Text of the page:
The following opinion piece comes from Charles L. Karr, Dean of the College of Engineering at The University of Alabama and a Senior Policy Advisor to the Energy Institute of Alabama (EIA). Click here to see an economic impact study commissioned by the EIA.
I cut my teeth in the mining industry early in my career as a research engineer with the United States Bureau of Mines, and I have seen the strength and determination of the people who labor to bring us the raw materials that make so much of our life possible.
Alabama was modernized because of
Last week, New York Governor Cuomo announced the completion of one of his long awaited goals: closing down the Indian Point nuclear plant. The plant will shut down completely in just four years, leaving many questions about what will fill the gap to keep the power on in New York City. Today, the city receives an incredible one third of its electricity from the plant.
Perhaps most troubling is that there are no current plans to build a new nuclear plant, a coal-fired plant, or pipelines to transport more natural gas from Pennsylvania. (Note that New York State has
With a new administration taking office later this month, House Republicans have pledged to make repealing the Obama administration’s regulations on coal mining and methane emissions a top priority.
House Majority Leader Kevin McCarthy (R-CA) says the Republicans will first plan to work on changing the way the executive branch writes rules and then focus on undoing specific rules. EPA rules that address the coal industry and methane will be at the top of the list.
“While we haven’t yet determined what needs to be repealed first, I expect to start with swift action on at least on the
There is widespread agreement across the political spectrum that increasing the amount of low-carbon energy on the grid is an important priority for the future of the U.S. and the rest of the world. PACE has argued that nuclear power is an indispensable part of the solution for meeting future power demand. Many climate activists agree. That is why it is concerning to hear that nuclear capacity in the U.S. could actually be decreasing rather than growing.
Environmental Progress, a green advocacy group, announced just last week that at least a quarter and as many as two-thirds of all
There can be little doubt that 2017 will witness one of the most dramatic ground shifts in American policy in recent history. The election of Donald Trump, victories by Republicans in both the U.S. House and Senate, and geopolitical pressures that continue to mount are all conspiring to create a new political landscape in our nation. We know with certainty that this administration will be markedly different than the last one, but will it be like any other? Or will it be completely uncharted territory? And most important from our point of view, what will this new landscape mean for
It is no secret that many states have grave concerns about the Environmental Protection Agency’s plan to regulate the emission of carbon dioxide, known as the Clean Power Plan. PACE, too, has been critical of the plan’s likely effect on U.S. power generation and electricity prices, testifying to EPA leaders in November of 2015 that the plan is a poor bargain for American consumers. Official remarks from EPA Administrator Gina McCarthy confirmed that the sweeping and costly regulation would not cause any change to the agency’s 26 indicators of climate change.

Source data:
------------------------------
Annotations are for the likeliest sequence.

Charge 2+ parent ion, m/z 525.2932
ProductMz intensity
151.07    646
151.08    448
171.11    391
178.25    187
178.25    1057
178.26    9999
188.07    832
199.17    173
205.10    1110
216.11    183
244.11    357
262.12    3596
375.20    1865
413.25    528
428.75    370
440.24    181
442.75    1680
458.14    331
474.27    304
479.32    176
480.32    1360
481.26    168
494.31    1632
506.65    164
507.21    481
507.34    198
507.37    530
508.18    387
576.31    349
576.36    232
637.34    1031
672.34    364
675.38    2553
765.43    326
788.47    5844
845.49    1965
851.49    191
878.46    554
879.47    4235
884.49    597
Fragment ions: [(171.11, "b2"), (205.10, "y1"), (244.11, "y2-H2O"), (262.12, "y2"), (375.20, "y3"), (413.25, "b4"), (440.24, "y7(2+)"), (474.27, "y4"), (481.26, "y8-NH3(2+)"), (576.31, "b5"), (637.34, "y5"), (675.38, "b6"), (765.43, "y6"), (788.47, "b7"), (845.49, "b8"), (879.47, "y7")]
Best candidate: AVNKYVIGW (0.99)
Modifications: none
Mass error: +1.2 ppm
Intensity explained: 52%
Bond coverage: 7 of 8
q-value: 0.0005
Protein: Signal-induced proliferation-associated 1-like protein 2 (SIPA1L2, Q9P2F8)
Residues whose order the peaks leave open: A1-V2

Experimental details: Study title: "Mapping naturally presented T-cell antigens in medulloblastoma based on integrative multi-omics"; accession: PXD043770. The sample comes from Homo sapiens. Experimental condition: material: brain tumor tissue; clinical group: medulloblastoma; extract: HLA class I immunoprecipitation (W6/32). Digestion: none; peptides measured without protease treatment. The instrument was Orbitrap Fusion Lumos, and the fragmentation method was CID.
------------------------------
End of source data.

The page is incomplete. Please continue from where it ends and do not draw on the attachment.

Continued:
Now, state leaders are sending a clear message
Last year, PACE wrote that natural gas had surpassed coal for U.S. electricity generation for the first time. A combination of inexpensive natural gas and restrictive federal regulations governing the use of coal caused a tectonic shift in how American utilities produce power. While that trend largely continued through most of 2016, new reports find that coal will again take over the top spot as a source of electricity, at least for a while, as temperatures drop this winter. The U.S. still needs coal.
“While more U.S. electricity is expected to be generated from coal than natural gas this
Later this morning, PACE will deliver the following message to the Georgia Public Service Commission about its support of nuclear power and the completion of two new nuclear units at Plant Vogtle in east Georgia.
In October of this year, PACE wrote about the completion of TVA’s Watts Bar Unit 2 and about the progress of Plant Vogtle, two important nuclear energy projects in the Southeast.
We wrote specifically about an agreement between Georgia PSC staff and Georgia Power Company, telling our readers that the agreement is a positive development as Georgia Power completes two new nuclear units at
In April of this year, PACE became involved in discussions over Oklahoma’s support of the wind industry. Faced with a large budget deficit, lawmakers in that state were considering eliminating state support for the commercial wind industry, which ranks fourth nationally in terms of production. Oklahoma today gets about a sixth of its electricity generation from wind power.
While we don’t support the idea of energy subsidies in general, Oklahoma presents a special case. We wrote in April that the wind industry in Oklahoma reflects our philosophy of building energy resources where they work the best. In addition, the
In an opinion piece published earlier this week in Utility Dive, David Pomerantz, executive director of the Energy and Policy Institute, draws a number of conclusions about what the failure of Florida’s Amendment One means to the future of solar power. Tying the Amendment One vote to Mr. Trump’s election, Pomerantz reasons that the Amendment One vote shows that the public is fully dedicated to the robust future of residential solar power. Those are shaky conclusions, though, and Pomerantz would do well to abandon the solar industry’s talking points and face some basic realities.
If passed, Florida’s Amendment One